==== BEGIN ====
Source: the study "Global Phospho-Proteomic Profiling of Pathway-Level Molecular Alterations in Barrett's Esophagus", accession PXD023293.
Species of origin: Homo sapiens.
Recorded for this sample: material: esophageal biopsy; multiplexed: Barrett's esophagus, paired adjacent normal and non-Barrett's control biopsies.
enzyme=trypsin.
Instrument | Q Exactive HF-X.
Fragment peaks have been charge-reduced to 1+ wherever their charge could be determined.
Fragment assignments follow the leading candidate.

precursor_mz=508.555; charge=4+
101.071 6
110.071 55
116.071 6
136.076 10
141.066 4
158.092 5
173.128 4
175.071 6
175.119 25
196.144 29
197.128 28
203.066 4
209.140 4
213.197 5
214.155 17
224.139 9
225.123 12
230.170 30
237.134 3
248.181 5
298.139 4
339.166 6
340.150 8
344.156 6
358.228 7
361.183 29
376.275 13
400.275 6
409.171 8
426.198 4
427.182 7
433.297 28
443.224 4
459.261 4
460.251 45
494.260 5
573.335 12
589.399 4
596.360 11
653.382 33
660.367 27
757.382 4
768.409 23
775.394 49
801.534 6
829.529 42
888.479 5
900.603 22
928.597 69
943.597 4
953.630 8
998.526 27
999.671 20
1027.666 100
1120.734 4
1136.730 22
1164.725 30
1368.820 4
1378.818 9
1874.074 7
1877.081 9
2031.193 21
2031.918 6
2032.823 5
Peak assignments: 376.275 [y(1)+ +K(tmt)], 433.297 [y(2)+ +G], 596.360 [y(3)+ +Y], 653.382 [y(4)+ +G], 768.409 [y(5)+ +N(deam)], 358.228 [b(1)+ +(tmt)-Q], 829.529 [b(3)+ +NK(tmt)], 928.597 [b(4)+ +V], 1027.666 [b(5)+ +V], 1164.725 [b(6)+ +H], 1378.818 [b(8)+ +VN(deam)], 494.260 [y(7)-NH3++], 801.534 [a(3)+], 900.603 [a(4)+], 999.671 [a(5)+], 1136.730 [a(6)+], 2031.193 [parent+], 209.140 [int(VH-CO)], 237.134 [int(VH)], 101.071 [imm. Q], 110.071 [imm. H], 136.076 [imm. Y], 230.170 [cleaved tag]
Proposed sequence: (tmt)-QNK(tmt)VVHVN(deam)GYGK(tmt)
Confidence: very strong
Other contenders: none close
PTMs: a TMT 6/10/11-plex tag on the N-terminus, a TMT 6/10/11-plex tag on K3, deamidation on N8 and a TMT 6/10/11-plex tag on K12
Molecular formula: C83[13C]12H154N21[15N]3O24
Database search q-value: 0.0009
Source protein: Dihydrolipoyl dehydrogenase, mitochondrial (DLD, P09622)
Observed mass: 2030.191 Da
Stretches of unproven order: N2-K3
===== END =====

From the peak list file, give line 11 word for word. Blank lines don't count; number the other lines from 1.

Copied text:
116.071 6